The Rosetta Stone’s importance to the study of language is well-known – apart from anything else, there is a language school called Rosetta Stone. But where does the name come from? The Rosetta Stone itself is in the British Museum in London, and is a large granite tablet with the same text engraved in Ancient Egyptian hieroglyphics, Ancient Greek, and Demotic (which, like hieroglyphics or picture-writing, was used in Ancient Egypt, but was known as ‘document writing’, even though its name actually comes from the Ancient Greek word dēmotikós (‘popular’).

The Stone was created in 196BC, and the text engraved on it is of a decree from the then pharaoh, Ptolomy V Epiphanes. Fast-forward 1800 years or so, and it became an important weapon in the struggle for dominance between France and Britain, which came about as a result of the French emperor Napoleon’s expansion into Egypt and competition with the British Empire.

The Rosetta Stone had been rediscovered by Napoleon’s troops in Egypt’s Western Delta, and though its importance to linguists was immediately apparent (given that the Ancient Greek text could be read by those with a knowledge of the classics) it took years for the hieroglyphic and demotic portions to be translated. Copies of the text were sent to Paris, but the Stone itself went to London under the terms of the 1801 Treaty of Alexandria.

The starting point for deciphering the hieroglyphs (as well as the demotic text) was that a number of kings and place-names were mentioned in the Greek text, and though these were in Greek, their position in the text enabled a rough guess to be made as to where they were to be found in the other portions of text on the Rosetta Stone. However, this relied on the assumption that one hieroglyph or demotic symbol was equivalent to one Ancient Greek word. This method was not 100% reliable, and was not used by everyone trying to decipher the two remaining portions of text.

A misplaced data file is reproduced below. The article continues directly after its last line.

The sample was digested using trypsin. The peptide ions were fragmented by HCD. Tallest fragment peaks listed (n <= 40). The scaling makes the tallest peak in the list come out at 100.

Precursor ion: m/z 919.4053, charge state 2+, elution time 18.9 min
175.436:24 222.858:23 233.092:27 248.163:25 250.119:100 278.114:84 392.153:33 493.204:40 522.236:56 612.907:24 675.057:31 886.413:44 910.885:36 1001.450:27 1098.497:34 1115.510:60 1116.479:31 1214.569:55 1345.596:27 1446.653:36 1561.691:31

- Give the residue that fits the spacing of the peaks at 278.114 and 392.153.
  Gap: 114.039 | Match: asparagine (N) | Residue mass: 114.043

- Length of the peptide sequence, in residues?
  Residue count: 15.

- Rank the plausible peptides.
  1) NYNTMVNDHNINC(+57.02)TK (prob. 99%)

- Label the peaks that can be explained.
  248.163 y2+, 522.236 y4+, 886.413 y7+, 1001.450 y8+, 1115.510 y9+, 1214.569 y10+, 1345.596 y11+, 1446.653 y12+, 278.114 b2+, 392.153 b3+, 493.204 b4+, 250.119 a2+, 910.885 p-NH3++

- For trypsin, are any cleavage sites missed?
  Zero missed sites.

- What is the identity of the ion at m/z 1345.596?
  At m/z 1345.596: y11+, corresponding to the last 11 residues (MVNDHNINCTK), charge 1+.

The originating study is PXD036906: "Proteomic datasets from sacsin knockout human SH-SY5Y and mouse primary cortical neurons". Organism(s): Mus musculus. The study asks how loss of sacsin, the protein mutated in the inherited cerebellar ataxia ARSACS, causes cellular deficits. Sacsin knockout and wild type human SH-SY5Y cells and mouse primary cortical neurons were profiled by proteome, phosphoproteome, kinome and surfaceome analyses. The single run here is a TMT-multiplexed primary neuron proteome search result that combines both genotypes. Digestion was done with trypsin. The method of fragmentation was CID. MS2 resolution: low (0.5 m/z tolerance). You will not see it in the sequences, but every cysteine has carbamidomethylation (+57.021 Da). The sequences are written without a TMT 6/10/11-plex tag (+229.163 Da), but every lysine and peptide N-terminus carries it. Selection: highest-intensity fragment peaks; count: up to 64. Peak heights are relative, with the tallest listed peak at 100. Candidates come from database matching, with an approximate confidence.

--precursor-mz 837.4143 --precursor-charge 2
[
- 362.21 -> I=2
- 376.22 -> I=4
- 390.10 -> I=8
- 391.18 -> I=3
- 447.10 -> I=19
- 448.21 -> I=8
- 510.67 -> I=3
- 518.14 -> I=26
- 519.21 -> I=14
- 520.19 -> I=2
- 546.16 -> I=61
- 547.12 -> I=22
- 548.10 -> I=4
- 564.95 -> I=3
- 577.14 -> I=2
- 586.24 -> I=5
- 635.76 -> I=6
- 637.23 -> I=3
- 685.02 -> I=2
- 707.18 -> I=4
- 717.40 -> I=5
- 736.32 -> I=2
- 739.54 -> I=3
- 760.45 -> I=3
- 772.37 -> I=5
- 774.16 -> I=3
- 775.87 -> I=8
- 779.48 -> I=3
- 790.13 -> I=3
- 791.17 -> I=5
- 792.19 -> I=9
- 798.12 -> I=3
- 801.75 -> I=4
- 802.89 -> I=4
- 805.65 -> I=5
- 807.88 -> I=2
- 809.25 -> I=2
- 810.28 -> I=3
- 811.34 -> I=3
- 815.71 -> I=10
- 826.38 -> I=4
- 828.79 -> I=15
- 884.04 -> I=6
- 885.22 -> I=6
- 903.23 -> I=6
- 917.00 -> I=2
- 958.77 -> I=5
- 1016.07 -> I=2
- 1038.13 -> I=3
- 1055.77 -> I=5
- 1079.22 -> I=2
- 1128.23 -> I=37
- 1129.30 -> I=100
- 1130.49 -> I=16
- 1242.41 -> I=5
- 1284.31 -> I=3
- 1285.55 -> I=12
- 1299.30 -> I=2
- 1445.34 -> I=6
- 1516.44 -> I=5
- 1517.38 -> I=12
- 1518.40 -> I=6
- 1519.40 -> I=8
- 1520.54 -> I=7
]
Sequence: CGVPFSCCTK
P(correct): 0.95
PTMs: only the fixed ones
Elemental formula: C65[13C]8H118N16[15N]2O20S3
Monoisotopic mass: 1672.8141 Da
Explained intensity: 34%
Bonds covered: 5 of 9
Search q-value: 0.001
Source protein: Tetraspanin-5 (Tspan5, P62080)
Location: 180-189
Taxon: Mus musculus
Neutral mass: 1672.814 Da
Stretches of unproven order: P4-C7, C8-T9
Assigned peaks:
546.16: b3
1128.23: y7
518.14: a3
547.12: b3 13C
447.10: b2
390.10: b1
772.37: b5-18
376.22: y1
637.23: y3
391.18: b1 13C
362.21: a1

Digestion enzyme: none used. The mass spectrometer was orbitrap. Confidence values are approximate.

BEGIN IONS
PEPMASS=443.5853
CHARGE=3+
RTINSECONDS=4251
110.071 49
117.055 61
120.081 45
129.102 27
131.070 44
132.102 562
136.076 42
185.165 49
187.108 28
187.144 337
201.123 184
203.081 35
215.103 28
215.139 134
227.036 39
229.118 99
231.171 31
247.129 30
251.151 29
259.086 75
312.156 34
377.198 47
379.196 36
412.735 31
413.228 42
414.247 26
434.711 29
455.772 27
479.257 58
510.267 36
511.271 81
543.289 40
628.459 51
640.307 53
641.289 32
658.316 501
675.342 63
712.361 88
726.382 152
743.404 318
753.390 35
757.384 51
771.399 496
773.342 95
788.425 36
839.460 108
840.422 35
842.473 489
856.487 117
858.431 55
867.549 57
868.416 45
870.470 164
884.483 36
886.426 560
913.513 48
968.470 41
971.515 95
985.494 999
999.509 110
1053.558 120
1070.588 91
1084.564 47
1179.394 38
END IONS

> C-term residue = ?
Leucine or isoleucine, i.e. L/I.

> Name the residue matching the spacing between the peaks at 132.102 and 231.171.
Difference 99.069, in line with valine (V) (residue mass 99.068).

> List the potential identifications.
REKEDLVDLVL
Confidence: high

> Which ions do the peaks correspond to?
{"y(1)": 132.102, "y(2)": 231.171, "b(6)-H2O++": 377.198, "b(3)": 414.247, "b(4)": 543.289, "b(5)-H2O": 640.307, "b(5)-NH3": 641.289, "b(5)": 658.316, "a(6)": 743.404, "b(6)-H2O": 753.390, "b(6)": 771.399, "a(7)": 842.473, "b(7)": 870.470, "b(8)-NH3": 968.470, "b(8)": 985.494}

Another approach was to translate Ancient Greek words on the stone into Coptic (the language of the Egyptian Christians), and this was taken further by a Swedish linguist, Johan David Åkerblad, who managed to identify all the Greek proper nouns in the Stone’s demotic section, as well as the words ‘temples’ and ‘Greeks’. Unfortunately, due to the fact that he erroneously believed that the demotic text was composed of individual letters, Åkerblad was unable to get any further.

Still, the use of Coptic was a step in the right direction, as a seventeenth-century German linguist had already surmised that Coptic was the same language used in Ancient Egypt, and thus integral to deciphering hieroglyphs, a theory that was further developed by both Jean-François Champollion of France, and Dr Thomas Young of England. Amongst the breakthroughs Young and Champollion made (separately) was Champollion’s realisation that there were three times as many hieroglyphs as there were Greek letters, and Young’s realisation that whilst demotic was not entirely alphabetical, it did use alphabetic characters to spell out foreign words such as ‘Ptolemy’. A large chunk of the hieroglyphic segment of the Rosetta Stone was missing, meaning that it was sometimes useful to measure one’s progress by attempting to decipher segments of other hieroglyphic texts. This was when Champollion was able to make another breakthrough.